Cllr Ward added: “I understand that it may be frustrating that you can go down the pub but not see your family, but the data we have shows the infection rate has risen mainly due to social interactions, particularly in private household gatherings.”
“The virus has not gone away, it has not weakened, in fact it is relentless. We must be relentless in our efforts to control the spread.”
Cllr Ward added the region’s seven councils had written to the Government asking for extra resources for measures like Covid marshals, and a “route map” on how and when the measures could be lifted.
Councillor Ian Courts, Solihull’s council leader, said the rise in cases had been “quite exceptional”, almost tripling in a week.
He said health officials in the borough had been particularly concerned about the “pattern of spread” throughout all ages and areas of Solihull.
In the whole of August, the borough recorded 84 cases, but in the first week of September alone it had 135 people test positive for Covid-19.
Solihull’s latest infection rate for the week ending September 8 was 62.8, while Sandwell’s was 42.8.
Councillor Maria Crompton, Sandwell council’s leader, said a large proportion of the area’s infections were in those aged “between 20 and 40 years”.
In a “blunt” message for residents, some of whom she said had become “complacent”, she added: “Covid-19 will – and does – kill.”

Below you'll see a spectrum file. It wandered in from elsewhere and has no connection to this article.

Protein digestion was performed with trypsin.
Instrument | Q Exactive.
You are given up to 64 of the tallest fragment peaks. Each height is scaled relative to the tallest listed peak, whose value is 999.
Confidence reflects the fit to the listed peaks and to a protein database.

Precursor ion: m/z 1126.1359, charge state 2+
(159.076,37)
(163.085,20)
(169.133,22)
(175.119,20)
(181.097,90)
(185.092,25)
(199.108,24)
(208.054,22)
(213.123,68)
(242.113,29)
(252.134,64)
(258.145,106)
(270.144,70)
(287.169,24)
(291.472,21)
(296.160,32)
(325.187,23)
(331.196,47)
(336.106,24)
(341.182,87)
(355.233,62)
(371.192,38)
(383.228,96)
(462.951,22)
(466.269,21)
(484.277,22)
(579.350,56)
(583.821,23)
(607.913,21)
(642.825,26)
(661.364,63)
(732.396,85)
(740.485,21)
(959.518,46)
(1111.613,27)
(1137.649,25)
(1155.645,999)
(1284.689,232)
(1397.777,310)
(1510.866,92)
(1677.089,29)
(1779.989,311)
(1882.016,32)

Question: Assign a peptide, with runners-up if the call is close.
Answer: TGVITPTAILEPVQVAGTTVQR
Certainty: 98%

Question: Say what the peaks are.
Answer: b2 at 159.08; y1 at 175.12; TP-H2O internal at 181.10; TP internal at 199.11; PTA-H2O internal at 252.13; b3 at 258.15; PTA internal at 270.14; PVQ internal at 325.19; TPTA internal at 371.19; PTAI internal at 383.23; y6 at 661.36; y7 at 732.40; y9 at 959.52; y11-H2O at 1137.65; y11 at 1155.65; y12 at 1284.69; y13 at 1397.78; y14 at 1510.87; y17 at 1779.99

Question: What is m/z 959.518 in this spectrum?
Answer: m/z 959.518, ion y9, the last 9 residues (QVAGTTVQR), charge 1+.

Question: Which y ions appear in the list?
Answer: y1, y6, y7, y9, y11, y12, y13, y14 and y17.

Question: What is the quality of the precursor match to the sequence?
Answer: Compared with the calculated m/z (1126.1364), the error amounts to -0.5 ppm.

The new precautions come as England’s biggest hospital trust, which runs four hospitals in West Midlands, said it currently had 72 patients with coronavirus – the youngest aged just 20.
The University Hospitals Birmingham NHS Trust said it had nine Covid-19 patients in intensive care, with the youngest aged 24.
Birmingham was deemed an area in need of “enhanced support” last month on the national Public Health England watchlist, before becoming an “area of intervention” on Friday.
Elsewhere, Bolton’s seven-day rate currently stands at 143 cases per 100,000, and Sunderland is at 84, according to data from NHS Digital.
Leeds is in 13th place on the infection rates table with 60 cases per 100,000, while 474 new cases were recorded in the city over the week. It has been escalated to an area of enhanced support, while Merseyside and Sheffield have been added as areas of concern.
Northampton has been de-escalated from an area of enhanced support to an area of concern, while Kettering, Oadby and Wigston and Luton have been removed from the watchlist.
Some businesses will be able to reopen in Leicester from Tuesday, which will be subject to the same business restrictions as the majority of England.
Casinos, skating rinks, bowling alleys, exhibition halls, conference centres and indoor play areas can reopen from Tuesday, socially distanced indoor performances will be able to resume, and remaining restrictions on certain close contact services (treatments on the face, such as eyebrow threading or make-up application) will be lifted.
The ban on inter-household gatherings in private homes and gardens remains.